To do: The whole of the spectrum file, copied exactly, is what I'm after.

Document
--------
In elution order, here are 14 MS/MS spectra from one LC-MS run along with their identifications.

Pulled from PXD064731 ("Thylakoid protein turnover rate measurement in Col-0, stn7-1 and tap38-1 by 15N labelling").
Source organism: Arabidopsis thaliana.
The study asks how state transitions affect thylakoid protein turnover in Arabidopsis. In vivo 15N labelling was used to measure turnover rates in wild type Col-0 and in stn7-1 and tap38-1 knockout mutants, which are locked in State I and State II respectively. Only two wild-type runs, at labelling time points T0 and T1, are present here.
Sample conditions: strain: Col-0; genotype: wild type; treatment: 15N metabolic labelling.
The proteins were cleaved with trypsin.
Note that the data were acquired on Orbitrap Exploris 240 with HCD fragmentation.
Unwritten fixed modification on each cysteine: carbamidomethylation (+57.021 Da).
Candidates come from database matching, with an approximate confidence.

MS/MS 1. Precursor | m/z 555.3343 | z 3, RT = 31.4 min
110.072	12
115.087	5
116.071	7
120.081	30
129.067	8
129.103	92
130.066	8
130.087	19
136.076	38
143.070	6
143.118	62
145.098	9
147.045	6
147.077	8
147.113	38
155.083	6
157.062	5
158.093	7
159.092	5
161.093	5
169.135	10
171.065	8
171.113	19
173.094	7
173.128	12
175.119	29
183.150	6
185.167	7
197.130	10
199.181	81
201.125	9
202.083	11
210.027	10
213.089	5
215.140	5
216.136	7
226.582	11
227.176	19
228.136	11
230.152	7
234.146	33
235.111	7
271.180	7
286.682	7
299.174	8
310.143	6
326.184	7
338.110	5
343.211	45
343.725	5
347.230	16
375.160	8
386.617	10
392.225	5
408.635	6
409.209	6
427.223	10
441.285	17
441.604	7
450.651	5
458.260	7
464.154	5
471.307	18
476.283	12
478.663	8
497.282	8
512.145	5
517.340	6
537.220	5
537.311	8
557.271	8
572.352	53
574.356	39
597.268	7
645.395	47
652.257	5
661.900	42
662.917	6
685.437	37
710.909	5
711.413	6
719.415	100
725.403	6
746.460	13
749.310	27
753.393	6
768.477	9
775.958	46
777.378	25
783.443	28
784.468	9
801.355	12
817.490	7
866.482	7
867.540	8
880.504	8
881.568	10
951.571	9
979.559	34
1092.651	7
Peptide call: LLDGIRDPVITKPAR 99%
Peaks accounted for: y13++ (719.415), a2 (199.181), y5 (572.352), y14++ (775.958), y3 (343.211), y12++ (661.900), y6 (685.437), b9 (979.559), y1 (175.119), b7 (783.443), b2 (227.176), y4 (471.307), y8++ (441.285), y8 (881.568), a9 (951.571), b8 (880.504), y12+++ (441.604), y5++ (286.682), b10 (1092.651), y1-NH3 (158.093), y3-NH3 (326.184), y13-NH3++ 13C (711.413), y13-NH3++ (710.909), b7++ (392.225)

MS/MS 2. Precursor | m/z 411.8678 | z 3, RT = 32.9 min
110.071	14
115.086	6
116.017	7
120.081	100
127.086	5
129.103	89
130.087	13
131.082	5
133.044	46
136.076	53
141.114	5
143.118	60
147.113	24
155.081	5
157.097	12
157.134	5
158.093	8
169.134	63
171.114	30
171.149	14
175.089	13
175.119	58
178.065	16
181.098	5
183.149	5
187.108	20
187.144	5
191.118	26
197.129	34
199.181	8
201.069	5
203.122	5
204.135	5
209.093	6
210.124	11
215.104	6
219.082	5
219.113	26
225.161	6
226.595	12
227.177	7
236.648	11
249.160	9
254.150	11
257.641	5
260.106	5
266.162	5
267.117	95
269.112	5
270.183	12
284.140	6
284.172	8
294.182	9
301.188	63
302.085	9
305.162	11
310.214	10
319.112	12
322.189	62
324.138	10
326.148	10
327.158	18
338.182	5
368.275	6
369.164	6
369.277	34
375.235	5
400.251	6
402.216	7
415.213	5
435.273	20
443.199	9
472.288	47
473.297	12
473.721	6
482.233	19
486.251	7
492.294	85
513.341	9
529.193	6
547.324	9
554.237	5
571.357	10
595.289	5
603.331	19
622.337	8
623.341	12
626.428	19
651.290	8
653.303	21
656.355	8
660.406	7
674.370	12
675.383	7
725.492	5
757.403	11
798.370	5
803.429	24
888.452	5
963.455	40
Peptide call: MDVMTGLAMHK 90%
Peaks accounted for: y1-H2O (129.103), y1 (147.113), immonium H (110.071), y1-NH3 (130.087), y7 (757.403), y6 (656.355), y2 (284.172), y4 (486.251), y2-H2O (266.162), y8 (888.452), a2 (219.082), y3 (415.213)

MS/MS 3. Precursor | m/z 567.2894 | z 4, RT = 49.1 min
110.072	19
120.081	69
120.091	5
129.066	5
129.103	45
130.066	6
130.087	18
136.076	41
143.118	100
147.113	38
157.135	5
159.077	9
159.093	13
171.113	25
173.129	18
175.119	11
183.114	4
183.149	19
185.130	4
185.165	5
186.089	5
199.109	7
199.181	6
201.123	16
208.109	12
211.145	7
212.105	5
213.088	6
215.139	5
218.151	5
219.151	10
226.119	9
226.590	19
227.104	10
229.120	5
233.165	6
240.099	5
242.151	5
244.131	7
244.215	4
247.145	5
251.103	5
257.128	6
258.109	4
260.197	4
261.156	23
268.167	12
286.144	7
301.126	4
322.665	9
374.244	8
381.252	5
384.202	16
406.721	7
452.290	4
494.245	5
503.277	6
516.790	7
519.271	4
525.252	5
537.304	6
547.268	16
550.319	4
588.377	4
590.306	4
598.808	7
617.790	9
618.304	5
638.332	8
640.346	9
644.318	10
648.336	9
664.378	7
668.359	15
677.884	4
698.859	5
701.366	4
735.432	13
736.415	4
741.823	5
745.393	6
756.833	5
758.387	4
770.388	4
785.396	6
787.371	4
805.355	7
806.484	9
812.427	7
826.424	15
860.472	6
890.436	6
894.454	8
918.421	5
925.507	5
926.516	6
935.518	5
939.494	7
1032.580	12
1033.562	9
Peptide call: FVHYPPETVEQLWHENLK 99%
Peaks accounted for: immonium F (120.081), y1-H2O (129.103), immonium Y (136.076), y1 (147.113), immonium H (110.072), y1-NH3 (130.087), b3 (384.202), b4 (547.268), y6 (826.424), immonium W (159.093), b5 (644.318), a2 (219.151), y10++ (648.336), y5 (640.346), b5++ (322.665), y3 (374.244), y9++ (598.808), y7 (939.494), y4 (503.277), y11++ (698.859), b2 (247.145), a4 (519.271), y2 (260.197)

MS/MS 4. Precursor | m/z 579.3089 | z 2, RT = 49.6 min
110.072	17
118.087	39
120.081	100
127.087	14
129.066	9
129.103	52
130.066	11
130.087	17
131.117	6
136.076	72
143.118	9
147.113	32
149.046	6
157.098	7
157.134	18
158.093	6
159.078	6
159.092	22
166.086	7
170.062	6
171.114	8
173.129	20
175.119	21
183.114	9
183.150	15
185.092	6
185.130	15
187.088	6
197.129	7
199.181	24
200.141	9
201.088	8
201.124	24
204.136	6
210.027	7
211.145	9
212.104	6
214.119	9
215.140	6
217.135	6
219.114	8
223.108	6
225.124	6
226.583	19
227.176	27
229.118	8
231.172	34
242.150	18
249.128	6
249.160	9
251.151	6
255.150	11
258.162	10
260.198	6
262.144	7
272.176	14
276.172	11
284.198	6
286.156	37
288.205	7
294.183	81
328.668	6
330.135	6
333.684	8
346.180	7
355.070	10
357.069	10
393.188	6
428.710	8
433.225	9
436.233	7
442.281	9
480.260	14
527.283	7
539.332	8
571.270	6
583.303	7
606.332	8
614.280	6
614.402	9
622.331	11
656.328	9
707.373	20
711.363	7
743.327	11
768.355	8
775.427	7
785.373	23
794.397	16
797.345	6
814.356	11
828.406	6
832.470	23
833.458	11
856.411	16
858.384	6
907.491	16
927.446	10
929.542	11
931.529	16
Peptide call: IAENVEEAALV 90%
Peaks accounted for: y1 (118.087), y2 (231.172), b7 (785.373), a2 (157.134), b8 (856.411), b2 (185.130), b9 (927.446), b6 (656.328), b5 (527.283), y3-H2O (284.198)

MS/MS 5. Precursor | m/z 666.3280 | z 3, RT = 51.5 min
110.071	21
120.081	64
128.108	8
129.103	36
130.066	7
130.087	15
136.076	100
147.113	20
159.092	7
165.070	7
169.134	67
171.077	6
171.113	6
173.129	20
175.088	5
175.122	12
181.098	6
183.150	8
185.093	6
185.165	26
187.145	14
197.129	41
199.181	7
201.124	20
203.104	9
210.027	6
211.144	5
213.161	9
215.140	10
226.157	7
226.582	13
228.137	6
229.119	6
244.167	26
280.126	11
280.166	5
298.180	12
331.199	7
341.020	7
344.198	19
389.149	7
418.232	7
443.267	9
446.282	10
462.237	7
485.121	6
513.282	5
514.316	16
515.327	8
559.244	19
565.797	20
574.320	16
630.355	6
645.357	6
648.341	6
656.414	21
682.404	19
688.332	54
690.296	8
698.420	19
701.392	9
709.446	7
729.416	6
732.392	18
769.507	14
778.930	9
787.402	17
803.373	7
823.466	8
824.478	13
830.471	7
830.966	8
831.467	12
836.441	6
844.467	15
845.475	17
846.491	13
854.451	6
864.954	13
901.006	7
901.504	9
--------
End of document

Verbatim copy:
In elution order, here are 14 MS/MS spectra from one LC-MS run along with their identifications.

Pulled from PXD064731 ("Thylakoid protein turnover rate measurement in Col-0, stn7-1 and tap38-1 by 15N labelling").
Source organism: Arabidopsis thaliana.
The study asks how state transitions affect thylakoid protein turnover in Arabidopsis. In vivo 15N labelling was used to measure turnover rates in wild type Col-0 and in stn7-1 and tap38-1 knockout mutants, which are locked in State I and State II respectively. Only two wild-type runs, at labelling time points T0 and T1, are present here.
Sample conditions: strain: Col-0; genotype: wild type; treatment: 15N metabolic labelling.
The proteins were cleaved with trypsin.
Note that the data were acquired on Orbitrap Exploris 240 with HCD fragmentation.
Unwritten fixed modification on each cysteine: carbamidomethylation (+57.021 Da).
Candidates come from database matching, with an approximate confidence.

MS/MS 1. Precursor | m/z 555.3343 | z 3, RT = 31.4 min
110.072	12
115.087	5
116.071	7
120.081	30
129.067	8
129.103	92
130.066	8
130.087	19
136.076	38
143.070	6
143.118	62
145.098	9
147.045	6
147.077	8
147.113	38
155.083	6
157.062	5
158.093	7
159.092	5
161.093	5
169.135	10
171.065	8
171.113	19
173.094	7
173.128	12
175.119	29
183.150	6
185.167	7
197.130	10
199.181	81
201.125	9
202.083	11
210.027	10
213.089	5
215.140	5
216.136	7
226.582	11
227.176	19
228.136	11
230.152	7
234.146	33
235.111	7
271.180	7
286.682	7
299.174	8
310.143	6
326.184	7
338.110	5
343.211	45
343.725	5
347.230	16
375.160	8
386.617	10
392.225	5
408.635	6
409.209	6
427.223	10
441.285	17
441.604	7
450.651	5
458.260	7
464.154	5
471.307	18
476.283	12
478.663	8
497.282	8
512.145	5
517.340	6
537.220	5
537.311	8
557.271	8
572.352	53
574.356	39
597.268	7
645.395	47
652.257	5
661.900	42
662.917	6
685.437	37
710.909	5
711.413	6
719.415	100
725.403	6
746.460	13
749.310	27
753.393	6
768.477	9
775.958	46
777.378	25
783.443	28
784.468	9
801.355	12
817.490	7
866.482	7
867.540	8
880.504	8
881.568	10
951.571	9
979.559	34
1092.651	7
Peptide call: LLDGIRDPVITKPAR 99%
Peaks accounted for: y13++ (719.415), a2 (199.181), y5 (572.352), y14++ (775.958), y3 (343.211), y12++ (661.900), y6 (685.437), b9 (979.559), y1 (175.119), b7 (783.443), b2 (227.176), y4 (471.307), y8++ (441.285), y8 (881.568), a9 (951.571), b8 (880.504), y12+++ (441.604), y5++ (286.682), b10 (1092.651), y1-NH3 (158.093), y3-NH3 (326.184), y13-NH3++ 13C (711.413), y13-NH3++ (710.909), b7++ (392.225)

MS/MS 2. Precursor | m/z 411.8678 | z 3, RT = 32.9 min
110.071	14
115.086	6
116.017	7
120.081	100
127.086	5
129.103	89
130.087	13
131.082	5
133.044	46
136.076	53
141.114	5
143.118	60
147.113	24
155.081	5
157.097	12
157.134	5
158.093	8
169.134	63
171.114	30
171.149	14
175.089	13
175.119	58
178.065	16
181.098	5
183.149	5
187.108	20
187.144	5
191.118	26
197.129	34
199.181	8
201.069	5
203.122	5
204.135	5
209.093	6
210.124	11
215.104	6
219.082	5
219.113	26
225.161	6
226.595	12
227.177	7
236.648	11
249.160	9
254.150	11
257.641	5
260.106	5
266.162	5
267.117	95
269.112	5
270.183	12
284.140	6
284.172	8
294.182	9
301.188	63
302.085	9
305.162	11
310.214	10
319.112	12
322.189	62
324.138	10
326.148	10
327.158	18
338.182	5
368.275	6
369.164	6
369.277	34
375.235	5
400.251	6
402.216	7
415.213	5
435.273	20
443.199	9
472.288	47
473.297	12
473.721	6
482.233	19
486.251	7
492.294	85
513.341	9
529.193	6
547.324	9
554.237	5
571.357	10
595.289	5
603.331	19
622.337	8
623.341	12
626.428	19
651.290	8
653.303	21
656.355	8
660.406	7
674.370	12
675.383	7
725.492	5
757.403	11
798.370	5
803.429	24
888.452	5
963.455	40
Peptide call: MDVMTGLAMHK 90%
Peaks accounted for: y1-H2O (129.103), y1 (147.113), immonium H (110.071), y1-NH3 (130.087), y7 (757.403), y6 (656.355), y2 (284.172), y4 (486.251), y2-H2O (266.162), y8 (888.452), a2 (219.082), y3 (415.213)

MS/MS 3. Precursor | m/z 567.2894 | z 4, RT = 49.1 min
110.072	19
120.081	69
120.091	5
129.066	5
129.103	45
130.066	6
130.087	18
136.076	41
143.118	100
147.113	38
157.135	5
159.077	9
159.093	13
171.113	25
173.129	18
175.119	11
183.114	4
183.149	19
185.130	4
185.165	5
186.089	5
199.109	7
199.181	6
201.123	16
208.109	12
211.145	7
212.105	5
213.088	6
215.139	5
218.151	5
219.151	10
226.119	9
226.590	19
227.104	10
229.120	5
233.165	6
240.099	5
242.151	5
244.131	7
244.215	4
247.145	5
251.103	5
257.128	6
258.109	4
260.197	4
261.156	23
268.167	12
286.144	7
301.126	4
322.665	9
374.244	8
381.252	5
384.202	16
406.721	7
452.290	4
494.245	5
503.277	6
516.790	7
519.271	4
525.252	5
537.304	6
547.268	16
550.319	4
588.377	4
590.306	4
598.808	7
617.790	9
618.304	5
638.332	8
640.346	9
644.318	10
648.336	9
664.378	7
668.359	15
677.884	4
698.859	5
701.366	4
735.432	13
736.415	4
741.823	5
745.393	6
756.833	5
758.387	4
770.388	4
785.396	6
787.371	4
805.355	7
806.484	9
812.427	7
826.424	15
860.472	6
890.436	6
894.454	8
918.421	5
925.507	5
926.516	6
935.518	5
939.494	7
1032.580	12
1033.562	9
Peptide call: FVHYPPETVEQLWHENLK 99%
Peaks accounted for: immonium F (120.081), y1-H2O (129.103), immonium Y (136.076), y1 (147.113), immonium H (110.072), y1-NH3 (130.087), b3 (384.202), b4 (547.268), y6 (826.424), immonium W (159.093), b5 (644.318), a2 (219.151), y10++ (648.336), y5 (640.346), b5++ (322.665), y3 (374.244), y9++ (598.808), y7 (939.494), y4 (503.277), y11++ (698.859), b2 (247.145), a4 (519.271), y2 (260.197)

MS/MS 4. Precursor | m/z 579.3089 | z 2, RT = 49.6 min
110.072	17
118.087	39
120.081	100
127.087	14
129.066	9
129.103	52
130.066	11
130.087	17
131.117	6
136.076	72
143.118	9
147.113	32
149.046	6
157.098	7
157.134	18
158.093	6
159.078	6
159.092	22
166.086	7
170.062	6
171.114	8
173.129	20
175.119	21
183.114	9
183.150	15
185.092	6
185.130	15
187.088	6
197.129	7
199.181	24
200.141	9
201.088	8
201.124	24
204.136	6
210.027	7
211.145	9
212.104	6
214.119	9
215.140	6
217.135	6
219.114	8
223.108	6
225.124	6
226.583	19
227.176	27
229.118	8
231.172	34
242.150	18
249.128	6
249.160	9
251.151	6
255.150	11
258.162	10
260.198	6
262.144	7
272.176	14
276.172	11
284.198	6
286.156	37
288.205	7
294.183	81
328.668	6
330.135	6
333.684	8
346.180	7
355.070	10
357.069	10
393.188	6
428.710	8
433.225	9
436.233	7
442.281	9
480.260	14
527.283	7
539.332	8
571.270	6
583.303	7
606.332	8
614.280	6
614.402	9
622.331	11
656.328	9
707.373	20
711.363	7
743.327	11
768.355	8
775.427	7
785.373	23
794.397	16
797.345	6
814.356	11
828.406	6
832.470	23
833.458	11
856.411	16
858.384	6
907.491	16
927.446	10
929.542	11
931.529	16
Peptide call: IAENVEEAALV 90%
Peaks accounted for: y1 (118.087), y2 (231.172), b7 (785.373), a2 (157.134), b8 (856.411), b2 (185.130), b9 (927.446), b6 (656.328), b5 (527.283), y3-H2O (284.198)

MS/MS 5. Precursor | m/z 666.3280 | z 3, RT = 51.5 min
110.071	21
120.081	64
128.108	8
129.103	36
130.066	7
130.087	15
136.076	100
147.113	20
159.092	7
165.070	7
169.134	67
171.077	6
171.113	6
173.129	20
175.088	5
175.122	12
181.098	6
183.150	8
185.093	6
185.165	26
187.145	14
197.129	41
199.181	7
201.124	20
203.104	9
210.027	6
211.144	5
213.161	9
215.140	10
226.157	7
226.582	13
228.137	6
229.119	6
244.167	26
280.126	11
280.166	5
298.180	12
331.199	7
341.020	7
344.198	19
389.149	7
418.232	7
443.267	9
446.282	10
462.237	7
485.121	6
513.282	5
514.316	16
515.327	8
559.244	19
565.797	20
574.320	16
630.355	6
645.357	6
648.341	6
656.414	21
682.404	19
688.332	54
690.296	8
698.420	19
701.392	9
709.446	7
729.416	6
732.392	18
769.507	14
778.930	9
787.402	17
803.373	7
823.466	8
824.478	13
830.471	7
830.966	8
831.467	12
836.441	6
844.467	15
845.475	17
846.491	13
854.451	6
864.954	13
901.006	7
901.504	9